On the subject of your likes, and your influences, who are your favourite bands, and why? I know this isn’t such an easy one to answer, but as a musician, do you take more from other people’s music then it just being a great track, or an interesting noise, or is it something to avoid at all costs when working on OHHMS material?
At the moment Napalm Death are my favourite band and it’s been that way for a few years now. I know if I put them on my stereo I am going to really enjoy it, no matter what the era. I am really excited to hear the new album, you wouldn’t believe it. Sometimes I feel like a kid when a favourite band of mine puts out something new. I get so pumped for it.
As for non metal music, I’m currently repeat spinning the Tame Impala Currents album. I love that to bits. On vinyl it’s a double and the first disc went missing a few years ago. It was just the weirdest thing. A couple of weeks back we were rearranging our house and there it was… covered in dust behind the fridge. THE FUCKING FRIDGE. Cleaned it up and boom. Back in action.
As a musician I am influenced by everything I hear and fall in love with, I think I must mentally break these things down in my head and subliminally borrow them when we record. Whether it be a line of prose or a melody or even an inflection of the way a single word is phrased… I must pick it up from somewhere.
Horror movies have been an obsession since I was a kid and it hasn’t changed. In fact during lock down I am making it my goal to watch at least two a day…
How do you imagine Kurt Cobain would have fared if he hadn’t died? Do you think he would be dragging round the corpse of Nirvana? Do you think maybe Nirvana would have evolved and encompassed the Foo Fighters, or do you think Kurt would have just quit music?
What a great fucking question. In all honesty I think he maybe had one more great record in him, I have often thought about this. Stick with me here.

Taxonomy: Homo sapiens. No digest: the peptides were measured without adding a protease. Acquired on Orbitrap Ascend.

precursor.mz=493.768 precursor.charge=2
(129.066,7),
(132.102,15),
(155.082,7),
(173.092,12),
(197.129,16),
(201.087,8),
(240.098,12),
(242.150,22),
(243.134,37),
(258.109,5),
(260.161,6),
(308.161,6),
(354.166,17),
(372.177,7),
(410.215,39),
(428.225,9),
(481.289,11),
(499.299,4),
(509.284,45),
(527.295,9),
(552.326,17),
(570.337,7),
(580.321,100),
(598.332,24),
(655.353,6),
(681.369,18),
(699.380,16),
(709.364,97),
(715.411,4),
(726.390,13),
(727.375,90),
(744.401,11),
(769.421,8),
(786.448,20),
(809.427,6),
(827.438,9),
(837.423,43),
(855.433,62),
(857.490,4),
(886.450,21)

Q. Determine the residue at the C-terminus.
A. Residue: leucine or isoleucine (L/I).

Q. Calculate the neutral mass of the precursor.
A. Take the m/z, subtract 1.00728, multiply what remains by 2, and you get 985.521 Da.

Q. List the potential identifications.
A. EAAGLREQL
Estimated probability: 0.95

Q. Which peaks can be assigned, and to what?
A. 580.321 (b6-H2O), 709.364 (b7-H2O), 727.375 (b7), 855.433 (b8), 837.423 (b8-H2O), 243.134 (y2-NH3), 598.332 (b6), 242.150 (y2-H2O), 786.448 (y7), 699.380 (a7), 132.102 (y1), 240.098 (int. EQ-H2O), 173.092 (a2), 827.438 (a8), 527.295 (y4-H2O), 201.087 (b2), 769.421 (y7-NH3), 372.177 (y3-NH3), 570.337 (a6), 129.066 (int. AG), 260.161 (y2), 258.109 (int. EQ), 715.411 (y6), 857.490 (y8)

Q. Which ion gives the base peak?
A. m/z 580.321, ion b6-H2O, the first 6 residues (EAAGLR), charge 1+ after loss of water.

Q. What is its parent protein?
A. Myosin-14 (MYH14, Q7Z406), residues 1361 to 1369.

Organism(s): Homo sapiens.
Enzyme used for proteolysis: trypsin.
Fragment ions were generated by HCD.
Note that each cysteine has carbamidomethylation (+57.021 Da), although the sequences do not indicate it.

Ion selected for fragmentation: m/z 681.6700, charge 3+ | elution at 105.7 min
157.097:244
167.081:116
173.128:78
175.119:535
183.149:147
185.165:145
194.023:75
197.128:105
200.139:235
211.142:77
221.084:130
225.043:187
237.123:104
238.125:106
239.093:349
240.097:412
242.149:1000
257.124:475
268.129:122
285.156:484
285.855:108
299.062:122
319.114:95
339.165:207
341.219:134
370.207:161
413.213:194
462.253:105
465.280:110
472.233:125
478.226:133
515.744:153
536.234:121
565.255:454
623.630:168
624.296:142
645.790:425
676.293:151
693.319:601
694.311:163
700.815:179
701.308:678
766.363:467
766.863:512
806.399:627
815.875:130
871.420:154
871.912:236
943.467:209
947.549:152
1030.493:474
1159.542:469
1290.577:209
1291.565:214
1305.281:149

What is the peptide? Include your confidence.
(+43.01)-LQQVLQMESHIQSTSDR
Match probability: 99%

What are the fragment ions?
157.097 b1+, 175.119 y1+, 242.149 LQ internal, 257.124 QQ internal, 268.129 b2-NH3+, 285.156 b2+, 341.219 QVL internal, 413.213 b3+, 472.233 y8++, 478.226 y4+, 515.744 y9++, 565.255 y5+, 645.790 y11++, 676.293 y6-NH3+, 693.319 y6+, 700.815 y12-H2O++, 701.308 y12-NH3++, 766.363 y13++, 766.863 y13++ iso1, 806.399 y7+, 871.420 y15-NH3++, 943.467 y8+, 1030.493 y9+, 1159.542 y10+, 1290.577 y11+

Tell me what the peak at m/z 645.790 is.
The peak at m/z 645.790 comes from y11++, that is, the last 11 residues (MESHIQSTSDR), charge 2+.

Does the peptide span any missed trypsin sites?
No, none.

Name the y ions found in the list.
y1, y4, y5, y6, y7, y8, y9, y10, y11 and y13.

I was all in at the time those records were originally released. I bought Nevermind the day it came out and was already aware of Bleach but had not discovered it yet. So that’s where I became a Nirvana obsessive. At that exact moment of their career.
With In Utero I was, for a couple of years 100% in, but I remember feeling that Penny Royal Tea and Heart Shaped Box were just using the tired old formula they popularised a couple years before. I think he knew it too, which is why that interview he did, where he said he could see himself going down that REM route, it was like he was looking for a way out of the quiet / loud trap. But it was just one interview and people say stupid shit all the time that they may mean one day and then change their mind the next. I hope he would have followed me in my art rock and weird phase that I went down, but who could say?
I think he would have left the band but he would be back in Nirvana by now for $$$$. That’s what I reckon. The lure of the massive pay day must be delicious. And boy did he have an addictive personality.
Final question…What advice would you give to any young person wanting to get in to a band now, who want to play live and make records?
Hit that practice room. If you love it, even if it means spending all the money you have to do it, then you’re in it for the right reasons. Absolutely go for it. Set your goals, attempt to achieve them and then if you do, awesome. If you don’t then at least you had an ace time trying.
OHHMS current album Close is out now via Holy Roar Records.
Interviewed by: Lee Beamish